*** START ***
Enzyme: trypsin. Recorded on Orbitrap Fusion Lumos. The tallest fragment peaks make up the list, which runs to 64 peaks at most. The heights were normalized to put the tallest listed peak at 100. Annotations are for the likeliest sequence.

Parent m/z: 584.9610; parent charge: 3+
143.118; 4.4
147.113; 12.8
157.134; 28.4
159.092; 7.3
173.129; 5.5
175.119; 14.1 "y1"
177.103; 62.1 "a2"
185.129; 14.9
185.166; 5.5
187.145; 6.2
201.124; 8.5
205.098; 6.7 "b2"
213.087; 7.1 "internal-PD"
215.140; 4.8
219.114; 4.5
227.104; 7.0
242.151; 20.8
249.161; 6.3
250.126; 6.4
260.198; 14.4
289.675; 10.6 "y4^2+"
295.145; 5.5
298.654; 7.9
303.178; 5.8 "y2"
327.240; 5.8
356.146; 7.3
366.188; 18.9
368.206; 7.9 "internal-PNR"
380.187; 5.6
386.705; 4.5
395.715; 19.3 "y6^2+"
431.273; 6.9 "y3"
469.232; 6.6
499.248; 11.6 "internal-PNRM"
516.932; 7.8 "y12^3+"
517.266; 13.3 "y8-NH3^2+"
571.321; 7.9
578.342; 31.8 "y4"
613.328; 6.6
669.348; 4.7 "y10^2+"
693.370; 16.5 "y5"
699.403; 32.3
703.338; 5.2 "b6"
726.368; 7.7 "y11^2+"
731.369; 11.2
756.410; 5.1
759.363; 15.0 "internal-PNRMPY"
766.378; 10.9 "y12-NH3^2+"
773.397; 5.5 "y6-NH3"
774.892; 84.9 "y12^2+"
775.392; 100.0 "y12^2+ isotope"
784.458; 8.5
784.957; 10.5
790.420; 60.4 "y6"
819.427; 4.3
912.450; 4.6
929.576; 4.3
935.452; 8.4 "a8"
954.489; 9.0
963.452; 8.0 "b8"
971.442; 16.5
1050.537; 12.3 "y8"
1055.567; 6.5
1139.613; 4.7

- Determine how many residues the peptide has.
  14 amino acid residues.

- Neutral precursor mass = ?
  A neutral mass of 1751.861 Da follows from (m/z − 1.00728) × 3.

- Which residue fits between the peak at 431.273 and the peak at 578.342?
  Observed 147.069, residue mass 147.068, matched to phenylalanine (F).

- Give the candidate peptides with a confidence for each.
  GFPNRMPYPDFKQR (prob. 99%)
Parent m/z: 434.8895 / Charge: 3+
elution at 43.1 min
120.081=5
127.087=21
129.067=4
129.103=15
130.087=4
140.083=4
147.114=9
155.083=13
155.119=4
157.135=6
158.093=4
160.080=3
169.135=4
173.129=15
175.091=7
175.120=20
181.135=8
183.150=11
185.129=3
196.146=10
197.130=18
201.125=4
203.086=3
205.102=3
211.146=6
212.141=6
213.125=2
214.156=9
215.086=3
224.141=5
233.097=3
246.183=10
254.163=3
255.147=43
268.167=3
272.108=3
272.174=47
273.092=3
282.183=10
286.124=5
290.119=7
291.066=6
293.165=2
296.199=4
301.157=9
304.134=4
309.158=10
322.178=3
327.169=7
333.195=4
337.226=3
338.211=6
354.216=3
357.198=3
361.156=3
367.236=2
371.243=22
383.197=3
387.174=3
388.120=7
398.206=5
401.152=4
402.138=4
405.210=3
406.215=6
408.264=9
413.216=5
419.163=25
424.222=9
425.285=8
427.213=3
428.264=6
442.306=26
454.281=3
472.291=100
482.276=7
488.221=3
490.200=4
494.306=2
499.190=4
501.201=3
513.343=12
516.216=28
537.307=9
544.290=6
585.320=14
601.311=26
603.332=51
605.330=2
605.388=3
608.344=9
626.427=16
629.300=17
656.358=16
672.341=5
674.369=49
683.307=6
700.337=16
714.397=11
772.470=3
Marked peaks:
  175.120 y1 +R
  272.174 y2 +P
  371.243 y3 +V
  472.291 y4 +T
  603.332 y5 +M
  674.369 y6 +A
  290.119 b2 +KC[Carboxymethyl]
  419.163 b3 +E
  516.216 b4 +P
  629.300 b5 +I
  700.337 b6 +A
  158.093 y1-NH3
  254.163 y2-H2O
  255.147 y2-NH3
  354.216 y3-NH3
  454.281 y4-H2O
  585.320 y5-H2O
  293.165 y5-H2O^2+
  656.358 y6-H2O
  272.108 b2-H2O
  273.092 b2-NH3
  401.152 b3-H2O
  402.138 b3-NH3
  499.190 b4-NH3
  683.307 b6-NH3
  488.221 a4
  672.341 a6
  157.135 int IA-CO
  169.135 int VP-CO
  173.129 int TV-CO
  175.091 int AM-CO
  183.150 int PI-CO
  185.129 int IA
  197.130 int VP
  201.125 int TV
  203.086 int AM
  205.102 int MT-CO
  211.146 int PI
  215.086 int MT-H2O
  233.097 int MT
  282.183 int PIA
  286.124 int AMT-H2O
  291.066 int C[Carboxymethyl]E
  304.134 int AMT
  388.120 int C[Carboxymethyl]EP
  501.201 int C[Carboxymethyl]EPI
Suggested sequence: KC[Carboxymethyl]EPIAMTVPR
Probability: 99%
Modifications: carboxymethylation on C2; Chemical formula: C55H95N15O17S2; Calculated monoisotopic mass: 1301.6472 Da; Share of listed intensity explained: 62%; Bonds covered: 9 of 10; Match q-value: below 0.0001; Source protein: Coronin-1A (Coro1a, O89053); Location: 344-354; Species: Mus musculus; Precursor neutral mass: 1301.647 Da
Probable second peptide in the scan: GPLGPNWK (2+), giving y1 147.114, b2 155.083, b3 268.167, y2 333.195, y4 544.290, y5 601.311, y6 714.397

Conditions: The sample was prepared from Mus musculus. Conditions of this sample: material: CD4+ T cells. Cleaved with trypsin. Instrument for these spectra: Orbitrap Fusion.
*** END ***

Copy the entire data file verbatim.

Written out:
Enzyme: trypsin. Recorded on Orbitrap Fusion Lumos. The tallest fragment peaks make up the list, which runs to 64 peaks at most. The heights were normalized to put the tallest listed peak at 100. Annotations are for the likeliest sequence.

Parent m/z: 584.9610; parent charge: 3+
143.118; 4.4
147.113; 12.8
157.134; 28.4
159.092; 7.3
173.129; 5.5
175.119; 14.1 "y1"
177.103; 62.1 "a2"
185.129; 14.9
185.166; 5.5
187.145; 6.2
201.124; 8.5
205.098; 6.7 "b2"
213.087; 7.1 "internal-PD"
215.140; 4.8
219.114; 4.5
227.104; 7.0
242.151; 20.8
249.161; 6.3
250.126; 6.4
260.198; 14.4
289.675; 10.6 "y4^2+"
295.145; 5.5
298.654; 7.9
303.178; 5.8 "y2"
327.240; 5.8
356.146; 7.3
366.188; 18.9
368.206; 7.9 "internal-PNR"
380.187; 5.6
386.705; 4.5
395.715; 19.3 "y6^2+"
431.273; 6.9 "y3"
469.232; 6.6
499.248; 11.6 "internal-PNRM"
516.932; 7.8 "y12^3+"
517.266; 13.3 "y8-NH3^2+"
571.321; 7.9
578.342; 31.8 "y4"
613.328; 6.6
669.348; 4.7 "y10^2+"
693.370; 16.5 "y5"
699.403; 32.3
703.338; 5.2 "b6"
726.368; 7.7 "y11^2+"
731.369; 11.2
756.410; 5.1
759.363; 15.0 "internal-PNRMPY"
766.378; 10.9 "y12-NH3^2+"
773.397; 5.5 "y6-NH3"
774.892; 84.9 "y12^2+"
775.392; 100.0 "y12^2+ isotope"
784.458; 8.5
784.957; 10.5
790.420; 60.4 "y6"
819.427; 4.3
912.450; 4.6
929.576; 4.3
935.452; 8.4 "a8"
954.489; 9.0
963.452; 8.0 "b8"
971.442; 16.5
1050.537; 12.3 "y8"
1055.567; 6.5
1139.613; 4.7

- Determine how many residues the peptide has.
  14 amino acid residues.

- Neutral precursor mass = ?
  A neutral mass of 1751.861 Da follows from (m/z − 1.00728) × 3.

- Which residue fits between the peak at 431.273 and the peak at 578.342?
  Observed 147.069, residue mass 147.068, matched to phenylalanine (F).

- Give the candidate peptides with a confidence for each.
  GFPNRMPYPDFKQR (prob. 99%)
Parent m/z: 434.8895 / Charge: 3+
elution at 43.1 min
120.081=5
127.087=21
129.067=4
129.103=15
130.087=4
140.083=4
147.114=9
155.083=13
155.119=4
157.135=6
158.093=4
160.080=3
169.135=4
173.129=15
175.091=7
175.120=20
181.135=8
183.150=11
185.129=3
196.146=10
197.130=18
201.125=4
203.086=3
205.102=3
211.146=6
212.141=6
213.125=2
214.156=9
215.086=3
224.141=5
233.097=3
246.183=10
254.163=3
255.147=43
268.167=3
272.108=3
272.174=47
273.092=3
282.183=10
286.124=5
290.119=7
291.066=6
293.165=2
296.199=4
301.157=9
304.134=4
309.158=10
322.178=3
327.169=7
333.195=4
337.226=3
338.211=6
354.216=3
357.198=3
361.156=3
367.236=2
371.243=22
383.197=3
387.174=3
388.120=7
398.206=5
401.152=4
402.138=4
405.210=3
406.215=6
408.264=9
413.216=5
419.163=25
424.222=9
425.285=8
427.213=3
428.264=6
442.306=26
454.281=3
472.291=100
482.276=7
488.221=3
490.200=4
494.306=2
499.190=4
501.201=3
513.343=12
516.216=28
537.307=9
544.290=6
585.320=14
601.311=26
603.332=51
605.330=2
605.388=3
608.344=9
626.427=16
629.300=17
656.358=16
672.341=5
674.369=49
683.307=6
700.337=16
714.397=11
772.470=3
Marked peaks:
  175.120 y1 +R
  272.174 y2 +P
  371.243 y3 +V
  472.291 y4 +T
  603.332 y5 +M
  674.369 y6 +A
  290.119 b2 +KC[Carboxymethyl]
  419.163 b3 +E
  516.216 b4 +P
  629.300 b5 +I
  700.337 b6 +A
  158.093 y1-NH3
  254.163 y2-H2O
  255.147 y2-NH3
  354.216 y3-NH3
  454.281 y4-H2O
  585.320 y5-H2O
  293.165 y5-H2O^2+
  656.358 y6-H2O
  272.108 b2-H2O
  273.092 b2-NH3
  401.152 b3-H2O
  402.138 b3-NH3
  499.190 b4-NH3
  683.307 b6-NH3
  488.221 a4
  672.341 a6
  157.135 int IA-CO
  169.135 int VP-CO
  173.129 int TV-CO
  175.091 int AM-CO
  183.150 int PI-CO
  185.129 int IA
  197.130 int VP
  201.125 int TV
  203.086 int AM
  205.102 int MT-CO
  211.146 int PI
  215.086 int MT-H2O
  233.097 int MT
  282.183 int PIA
  286.124 int AMT-H2O
  291.066 int C[Carboxymethyl]E
  304.134 int AMT
  388.120 int C[Carboxymethyl]EP
  501.201 int C[Carboxymethyl]EPI
Suggested sequence: KC[Carboxymethyl]EPIAMTVPR
Probability: 99%
Modifications: carboxymethylation on C2; Chemical formula: C55H95N15O17S2; Calculated monoisotopic mass: 1301.6472 Da; Share of listed intensity explained: 62%; Bonds covered: 9 of 10; Match q-value: below 0.0001; Source protein: Coronin-1A (Coro1a, O89053); Location: 344-354; Species: Mus musculus; Precursor neutral mass: 1301.647 Da
Probable second peptide in the scan: GPLGPNWK (2+), giving y1 147.114, b2 155.083, b3 268.167, y2 333.195, y4 544.290, y5 601.311, y6 714.397

Conditions: The sample was prepared from Mus musculus. Conditions of this sample: material: CD4+ T cells. Cleaved with trypsin. Instrument for these spectra: Orbitrap Fusion.